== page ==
12 July 2008
There is a lot of noise these days about the importance of food security - even the government have jumped on this bandwaggon, following after Jamie Oliver and the legion TV chefs. Suddenly, everybody is growing their own. Most of the chat in the media around the importance of locally grown food focuses on the climate impact of food shipments and transshipments - of the absurd, global conveyor belt of food that ensures we can have strawberries at Christmas and rambutan with our cheesecake.
I recently had the pleasure of hearing Paul Mobbs give his Less is a Four Letter Word presentation, which makes clear that eating from our local soil could eliminate getting on for one-third of all our carbon dioxide emissions. Growing your own food can make a more significant impact on climate change than any decisions you make about personal transport, assuming you have already given up flying.
And if you're wondering what to grow, it might be best to avoid the exotic salads and weirdly coloured beets and go for the humble potato. 2008 is the year of the potato and in an era of concern for food security I can really see why. The humble tuber is the vegetable equivalent of the downtrodden housewife - year after year it can keep us alive, healthy and happy and yet is never accorded love or respect. It is also uncomplaining about soil, although we have not been wise about breeding to deter blight.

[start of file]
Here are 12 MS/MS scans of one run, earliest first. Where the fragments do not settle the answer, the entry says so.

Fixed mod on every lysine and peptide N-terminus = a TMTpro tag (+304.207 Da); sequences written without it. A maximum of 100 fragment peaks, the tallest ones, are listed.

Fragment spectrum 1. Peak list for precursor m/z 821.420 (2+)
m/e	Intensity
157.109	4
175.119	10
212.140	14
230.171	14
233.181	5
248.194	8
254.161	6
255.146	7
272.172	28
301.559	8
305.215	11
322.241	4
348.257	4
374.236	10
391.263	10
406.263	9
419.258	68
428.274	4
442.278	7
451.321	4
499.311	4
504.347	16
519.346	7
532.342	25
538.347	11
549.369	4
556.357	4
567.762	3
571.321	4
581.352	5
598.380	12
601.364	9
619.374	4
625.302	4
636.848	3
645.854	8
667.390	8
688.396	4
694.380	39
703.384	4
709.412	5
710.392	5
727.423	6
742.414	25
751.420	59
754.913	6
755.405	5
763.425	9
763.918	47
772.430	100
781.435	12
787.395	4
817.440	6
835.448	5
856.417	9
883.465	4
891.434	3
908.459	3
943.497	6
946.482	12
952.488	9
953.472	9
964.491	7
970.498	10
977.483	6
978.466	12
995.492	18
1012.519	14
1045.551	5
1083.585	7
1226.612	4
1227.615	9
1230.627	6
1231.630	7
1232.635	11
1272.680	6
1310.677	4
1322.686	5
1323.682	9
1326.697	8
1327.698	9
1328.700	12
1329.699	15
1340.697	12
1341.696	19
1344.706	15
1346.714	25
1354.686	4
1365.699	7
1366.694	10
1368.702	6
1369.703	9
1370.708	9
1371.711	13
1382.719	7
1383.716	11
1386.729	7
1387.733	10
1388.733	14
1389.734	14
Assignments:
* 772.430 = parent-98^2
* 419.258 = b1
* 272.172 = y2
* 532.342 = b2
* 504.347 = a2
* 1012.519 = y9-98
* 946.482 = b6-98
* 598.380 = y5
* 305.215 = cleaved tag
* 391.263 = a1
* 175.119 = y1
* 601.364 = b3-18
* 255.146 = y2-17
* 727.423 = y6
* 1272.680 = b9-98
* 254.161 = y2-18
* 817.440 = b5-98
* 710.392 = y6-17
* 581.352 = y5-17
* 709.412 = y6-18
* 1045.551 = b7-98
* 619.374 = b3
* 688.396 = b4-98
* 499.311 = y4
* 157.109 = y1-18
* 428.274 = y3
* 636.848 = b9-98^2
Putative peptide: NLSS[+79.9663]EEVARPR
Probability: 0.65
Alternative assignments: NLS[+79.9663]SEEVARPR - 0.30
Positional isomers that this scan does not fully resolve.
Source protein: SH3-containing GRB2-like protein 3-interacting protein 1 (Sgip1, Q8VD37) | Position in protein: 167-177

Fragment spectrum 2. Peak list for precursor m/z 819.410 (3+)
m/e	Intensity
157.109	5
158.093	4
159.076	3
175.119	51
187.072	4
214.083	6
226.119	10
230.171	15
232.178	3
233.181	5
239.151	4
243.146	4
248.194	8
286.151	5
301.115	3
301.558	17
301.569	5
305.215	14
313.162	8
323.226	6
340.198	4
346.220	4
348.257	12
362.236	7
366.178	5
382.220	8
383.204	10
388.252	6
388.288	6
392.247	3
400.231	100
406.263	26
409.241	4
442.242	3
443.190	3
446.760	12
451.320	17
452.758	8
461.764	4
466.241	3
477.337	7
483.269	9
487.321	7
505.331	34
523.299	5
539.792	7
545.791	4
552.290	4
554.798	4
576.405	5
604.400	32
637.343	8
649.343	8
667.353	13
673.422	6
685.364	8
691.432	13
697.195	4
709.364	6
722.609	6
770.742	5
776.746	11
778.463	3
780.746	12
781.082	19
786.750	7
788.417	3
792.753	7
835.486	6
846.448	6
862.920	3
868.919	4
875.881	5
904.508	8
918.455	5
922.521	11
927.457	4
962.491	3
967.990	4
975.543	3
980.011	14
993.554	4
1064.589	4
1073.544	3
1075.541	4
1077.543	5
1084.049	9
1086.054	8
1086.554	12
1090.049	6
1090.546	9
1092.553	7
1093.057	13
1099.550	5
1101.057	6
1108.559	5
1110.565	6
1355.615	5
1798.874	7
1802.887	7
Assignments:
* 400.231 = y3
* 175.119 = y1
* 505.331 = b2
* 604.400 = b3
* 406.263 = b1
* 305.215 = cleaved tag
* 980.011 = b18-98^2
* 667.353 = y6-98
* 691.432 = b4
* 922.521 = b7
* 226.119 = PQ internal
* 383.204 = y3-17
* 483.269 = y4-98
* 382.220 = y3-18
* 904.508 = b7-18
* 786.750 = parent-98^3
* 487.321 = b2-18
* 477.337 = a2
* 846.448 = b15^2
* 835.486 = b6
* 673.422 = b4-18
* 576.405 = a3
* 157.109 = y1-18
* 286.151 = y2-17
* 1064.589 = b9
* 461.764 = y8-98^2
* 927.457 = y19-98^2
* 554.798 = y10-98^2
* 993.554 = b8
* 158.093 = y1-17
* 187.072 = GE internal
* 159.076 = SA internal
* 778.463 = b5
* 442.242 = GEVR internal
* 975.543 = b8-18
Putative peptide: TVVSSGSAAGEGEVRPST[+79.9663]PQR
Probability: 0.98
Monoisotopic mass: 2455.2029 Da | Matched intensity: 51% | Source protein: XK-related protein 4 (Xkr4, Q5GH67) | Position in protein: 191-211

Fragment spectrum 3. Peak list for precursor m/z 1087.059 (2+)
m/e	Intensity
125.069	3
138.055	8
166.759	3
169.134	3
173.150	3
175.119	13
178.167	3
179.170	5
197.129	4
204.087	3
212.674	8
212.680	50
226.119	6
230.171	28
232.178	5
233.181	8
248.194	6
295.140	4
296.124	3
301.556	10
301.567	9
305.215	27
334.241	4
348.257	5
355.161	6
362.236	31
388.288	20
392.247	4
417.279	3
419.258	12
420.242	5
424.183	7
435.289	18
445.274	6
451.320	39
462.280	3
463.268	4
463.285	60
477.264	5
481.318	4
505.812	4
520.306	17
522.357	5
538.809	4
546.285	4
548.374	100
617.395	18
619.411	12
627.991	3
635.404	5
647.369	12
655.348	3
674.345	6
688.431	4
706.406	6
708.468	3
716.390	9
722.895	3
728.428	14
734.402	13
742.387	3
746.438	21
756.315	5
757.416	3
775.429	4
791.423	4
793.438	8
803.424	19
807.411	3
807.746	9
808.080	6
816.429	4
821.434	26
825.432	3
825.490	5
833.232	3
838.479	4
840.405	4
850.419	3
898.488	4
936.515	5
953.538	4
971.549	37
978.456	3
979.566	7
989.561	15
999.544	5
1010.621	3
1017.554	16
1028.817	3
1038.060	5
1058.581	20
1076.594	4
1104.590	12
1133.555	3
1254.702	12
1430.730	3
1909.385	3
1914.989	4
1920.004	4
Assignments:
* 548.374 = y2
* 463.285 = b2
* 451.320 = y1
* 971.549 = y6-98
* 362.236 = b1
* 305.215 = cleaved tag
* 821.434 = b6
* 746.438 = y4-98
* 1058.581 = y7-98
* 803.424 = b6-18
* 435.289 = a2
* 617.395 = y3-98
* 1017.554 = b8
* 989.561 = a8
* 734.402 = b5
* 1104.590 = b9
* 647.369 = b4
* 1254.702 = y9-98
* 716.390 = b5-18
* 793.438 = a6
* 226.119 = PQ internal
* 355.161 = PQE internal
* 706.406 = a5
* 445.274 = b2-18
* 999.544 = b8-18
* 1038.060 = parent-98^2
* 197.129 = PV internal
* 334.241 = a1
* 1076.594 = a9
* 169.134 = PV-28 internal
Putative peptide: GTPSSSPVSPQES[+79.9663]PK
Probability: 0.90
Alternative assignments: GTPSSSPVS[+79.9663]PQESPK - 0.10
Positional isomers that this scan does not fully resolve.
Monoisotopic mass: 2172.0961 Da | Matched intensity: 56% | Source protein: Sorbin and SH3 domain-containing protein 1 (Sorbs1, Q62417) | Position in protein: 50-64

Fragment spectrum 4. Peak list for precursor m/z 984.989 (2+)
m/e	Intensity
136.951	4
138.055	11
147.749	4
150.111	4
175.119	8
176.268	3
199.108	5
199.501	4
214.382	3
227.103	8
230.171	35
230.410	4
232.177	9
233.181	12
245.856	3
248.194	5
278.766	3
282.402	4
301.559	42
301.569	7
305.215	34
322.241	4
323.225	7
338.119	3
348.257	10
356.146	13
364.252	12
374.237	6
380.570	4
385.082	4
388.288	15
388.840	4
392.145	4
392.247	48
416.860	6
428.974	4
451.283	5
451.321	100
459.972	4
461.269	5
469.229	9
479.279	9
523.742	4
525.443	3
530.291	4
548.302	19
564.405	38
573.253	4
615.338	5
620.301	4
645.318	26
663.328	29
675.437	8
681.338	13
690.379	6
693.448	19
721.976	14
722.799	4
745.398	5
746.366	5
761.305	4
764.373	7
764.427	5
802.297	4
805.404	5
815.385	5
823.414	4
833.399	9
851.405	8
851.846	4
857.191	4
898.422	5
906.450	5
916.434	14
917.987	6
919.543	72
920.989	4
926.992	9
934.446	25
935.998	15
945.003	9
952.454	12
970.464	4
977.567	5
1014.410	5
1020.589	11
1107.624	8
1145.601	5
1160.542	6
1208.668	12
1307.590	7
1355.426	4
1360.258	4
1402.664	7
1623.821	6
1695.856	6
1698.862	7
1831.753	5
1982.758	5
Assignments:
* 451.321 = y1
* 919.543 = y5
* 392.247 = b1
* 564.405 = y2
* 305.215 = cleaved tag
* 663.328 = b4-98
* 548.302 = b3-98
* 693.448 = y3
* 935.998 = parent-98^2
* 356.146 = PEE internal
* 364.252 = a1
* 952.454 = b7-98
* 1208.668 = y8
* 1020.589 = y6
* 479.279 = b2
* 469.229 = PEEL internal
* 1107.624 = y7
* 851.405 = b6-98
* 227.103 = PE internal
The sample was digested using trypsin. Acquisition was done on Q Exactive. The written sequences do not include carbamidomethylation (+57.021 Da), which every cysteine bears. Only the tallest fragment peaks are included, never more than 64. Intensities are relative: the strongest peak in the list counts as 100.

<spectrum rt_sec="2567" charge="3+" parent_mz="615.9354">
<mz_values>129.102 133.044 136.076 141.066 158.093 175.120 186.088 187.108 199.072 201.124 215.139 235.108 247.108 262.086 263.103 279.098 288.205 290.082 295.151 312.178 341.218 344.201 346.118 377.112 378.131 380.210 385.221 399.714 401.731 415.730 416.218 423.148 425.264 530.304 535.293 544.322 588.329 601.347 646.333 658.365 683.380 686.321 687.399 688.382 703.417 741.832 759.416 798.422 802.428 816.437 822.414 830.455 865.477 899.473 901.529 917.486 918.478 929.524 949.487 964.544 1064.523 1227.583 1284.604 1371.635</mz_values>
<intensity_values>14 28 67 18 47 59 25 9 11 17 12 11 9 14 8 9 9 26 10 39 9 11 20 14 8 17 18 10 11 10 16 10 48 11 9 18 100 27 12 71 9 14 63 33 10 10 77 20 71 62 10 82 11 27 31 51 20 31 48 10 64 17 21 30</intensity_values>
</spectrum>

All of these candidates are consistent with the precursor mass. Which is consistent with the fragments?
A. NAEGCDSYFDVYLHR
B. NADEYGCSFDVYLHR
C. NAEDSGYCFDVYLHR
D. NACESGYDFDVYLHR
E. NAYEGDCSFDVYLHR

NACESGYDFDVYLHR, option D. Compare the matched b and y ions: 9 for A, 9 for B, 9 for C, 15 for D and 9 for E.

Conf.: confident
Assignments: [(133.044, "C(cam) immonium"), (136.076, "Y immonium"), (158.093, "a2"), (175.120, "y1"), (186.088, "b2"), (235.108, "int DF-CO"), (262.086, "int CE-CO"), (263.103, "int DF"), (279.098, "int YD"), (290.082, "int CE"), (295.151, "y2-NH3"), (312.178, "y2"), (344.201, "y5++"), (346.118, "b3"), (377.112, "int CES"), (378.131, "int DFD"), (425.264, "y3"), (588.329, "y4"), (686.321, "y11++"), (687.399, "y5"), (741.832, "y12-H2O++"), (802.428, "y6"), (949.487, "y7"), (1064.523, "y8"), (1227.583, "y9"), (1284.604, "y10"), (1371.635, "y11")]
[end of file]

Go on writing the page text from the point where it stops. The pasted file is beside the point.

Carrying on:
While researching FAO statistics yesterday (the UN Food and Agriculture Organisation) I realised just how serious our food deficit really is. The difference between food imports and exports in this country is around the same, in terms of magnitude, as that in China. Both France and the USA - countries that we have harangued at trade negotiations for protecting their farmers - still have healthy trade surpluses in food. The map shows that some of our fellow EU members are just as vulnerable, although few have the density of population that we do.
As the global food market grows more competitive what do we have to trade in return for the staples of our existence? Those famous 'services' that now make up 73% of our economy. I wonder how many customers we will have for our financial services over the next year or two. Will we soon be asking how many investment analysts it takes to grow a carrot, rather than to change a light bulb? Tweet